Sadly, Starbucks was probably a true advancement for the British appreciation of coffee. For coffee lovers, London is a Bizarro city where the small, independent café will generally serve an inferior coffee to that offered by the multinational chains. On my way to work each morning I stop off at the nearby branch of a coffee franchise (not Starbucks) for my long black. Just up the street is a stylish independent café where the bright young things congregate. It has excellent pastries, and weak, milky coffee that costs half as much again, which is all too typical. The swill served at the (overrated) traditional “caffs” doesn’t bear thinking about.
If the girl behind the counter warns you it might be too strong, the coffee will be almost acceptable. After two years in London, my girlfriend made the mistake of ordering a “strong latte” out of habit on her first visit back home to Melbourne, and had the jitters for an hour afterwards.
The trouble in London is that Starbucks has set a standard of burnt, watery mediocrity to which many have risen, but so few aspire to exceed. We probably get the evil multinational conglomerates we deserve. Starbucks coffee may be bad, but badness hasn’t stopped other franchises from spreading around the world – look at McDonald’s. But then again, look at the local variations McDonald’s has made to its menu in Australia, and in other countries all around the world (British Maccas even serve porridge for breakfast). It seems that, when confronted with a particular café culture in Australia, Starbucks could not or would not adapt to survive in it.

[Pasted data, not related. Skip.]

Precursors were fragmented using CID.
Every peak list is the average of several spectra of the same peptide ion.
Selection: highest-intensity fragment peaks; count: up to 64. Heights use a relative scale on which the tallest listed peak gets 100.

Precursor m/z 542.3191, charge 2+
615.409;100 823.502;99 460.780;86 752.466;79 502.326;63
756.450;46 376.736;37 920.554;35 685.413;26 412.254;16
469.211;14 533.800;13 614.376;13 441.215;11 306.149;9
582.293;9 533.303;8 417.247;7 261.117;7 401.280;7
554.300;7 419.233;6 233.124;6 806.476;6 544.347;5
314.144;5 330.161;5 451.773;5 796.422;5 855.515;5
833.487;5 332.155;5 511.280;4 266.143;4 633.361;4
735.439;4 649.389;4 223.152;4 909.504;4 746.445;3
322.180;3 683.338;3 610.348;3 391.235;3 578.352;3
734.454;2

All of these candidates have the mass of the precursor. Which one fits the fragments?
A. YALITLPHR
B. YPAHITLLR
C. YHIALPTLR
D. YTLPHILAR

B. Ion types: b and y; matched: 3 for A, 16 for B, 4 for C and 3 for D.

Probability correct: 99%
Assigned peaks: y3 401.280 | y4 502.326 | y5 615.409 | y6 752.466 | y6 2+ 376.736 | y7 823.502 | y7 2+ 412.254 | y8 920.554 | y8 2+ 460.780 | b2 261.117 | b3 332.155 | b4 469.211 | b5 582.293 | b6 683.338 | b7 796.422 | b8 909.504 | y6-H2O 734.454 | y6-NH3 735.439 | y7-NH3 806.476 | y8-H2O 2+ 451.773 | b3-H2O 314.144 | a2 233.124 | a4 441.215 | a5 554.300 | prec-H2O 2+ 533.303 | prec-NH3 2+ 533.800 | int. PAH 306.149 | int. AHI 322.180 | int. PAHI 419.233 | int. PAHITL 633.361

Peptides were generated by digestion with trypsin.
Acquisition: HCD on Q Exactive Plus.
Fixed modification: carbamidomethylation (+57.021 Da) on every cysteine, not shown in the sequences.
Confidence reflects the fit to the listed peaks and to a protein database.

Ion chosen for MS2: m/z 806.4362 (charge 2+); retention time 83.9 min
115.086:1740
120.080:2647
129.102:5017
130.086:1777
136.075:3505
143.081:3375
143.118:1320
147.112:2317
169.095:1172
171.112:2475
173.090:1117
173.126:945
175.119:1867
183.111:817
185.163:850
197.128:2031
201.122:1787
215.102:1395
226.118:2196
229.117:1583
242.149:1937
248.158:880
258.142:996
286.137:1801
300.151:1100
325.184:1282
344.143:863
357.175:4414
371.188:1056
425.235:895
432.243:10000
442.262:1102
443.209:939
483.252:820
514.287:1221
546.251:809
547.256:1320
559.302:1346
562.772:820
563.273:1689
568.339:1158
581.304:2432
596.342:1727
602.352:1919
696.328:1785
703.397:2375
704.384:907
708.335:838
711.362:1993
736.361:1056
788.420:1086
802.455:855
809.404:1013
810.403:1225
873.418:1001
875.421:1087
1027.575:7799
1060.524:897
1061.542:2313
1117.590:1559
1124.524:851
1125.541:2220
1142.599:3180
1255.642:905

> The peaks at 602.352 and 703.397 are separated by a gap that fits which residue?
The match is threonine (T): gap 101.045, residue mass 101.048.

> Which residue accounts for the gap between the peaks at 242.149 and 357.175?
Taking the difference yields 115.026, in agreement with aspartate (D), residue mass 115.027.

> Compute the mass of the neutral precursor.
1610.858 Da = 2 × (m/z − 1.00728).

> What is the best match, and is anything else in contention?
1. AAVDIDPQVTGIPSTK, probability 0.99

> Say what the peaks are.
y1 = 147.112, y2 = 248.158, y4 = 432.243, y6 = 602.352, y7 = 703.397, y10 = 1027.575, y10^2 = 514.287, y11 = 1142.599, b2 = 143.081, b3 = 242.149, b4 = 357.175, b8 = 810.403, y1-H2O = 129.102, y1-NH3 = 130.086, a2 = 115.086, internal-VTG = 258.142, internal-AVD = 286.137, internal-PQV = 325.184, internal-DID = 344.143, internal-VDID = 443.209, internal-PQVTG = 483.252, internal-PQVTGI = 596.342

Of course, our former colonial masters scoff good-naturedly at the idea of Australians being “too sophisticated” for Starbucks – this light-hearted derision coming from a country where packets of pasta are printed with recommended cooking times giving a minute or two leeway, and the baristas ask if you want ice in your long black. A country in blissful ignorance of an entire continent of excellent coffee that lies just across the Channel.
Apologies for this post, which I don’t have time to revise or edit right now.
I went back to the Albert Hall for the Proms for the first time in years, because on Saturday night they promised damn near 4 hours of Karlheinz Stockhausen. This would have been the 80th birthday celebration bash, if not for the composer’s unexpected death in December.
Earlier this year I saw an improvised sort-of performance of Kontakte, Stockhausen’s 1960 electronic composition for tape, with optional parts for live pianist and percussionist. The Proms performance was the real deal – with the 4-track tape spatially projected around the hall, the full complement of microphones prescribed by Stockhausen to fully capture the sound of the live musicians – and to compare this high road performance favourably with the gig I heard in March would be fatuous.
As I said at the time, “This is music which needs curators, institutions – much the same way that many postwar visual artists are dependent upon controlled, neutral gallery space, constant maintenance, and supervision, to present and preserve their works.” In the Albert Hall the tape, nearly 50 years old, gained from having its details revealed, rather than having any flaws exposed. The abundant variety of sounds produced with such a small array of crude equipment was particularly striking. The percussionist and pianist (who is also given percussion parts to play at certain points) acted both as less and more than soloists over a backing tape; they amplified and drew into relief the sonic world and dramatic tension of the original tape part.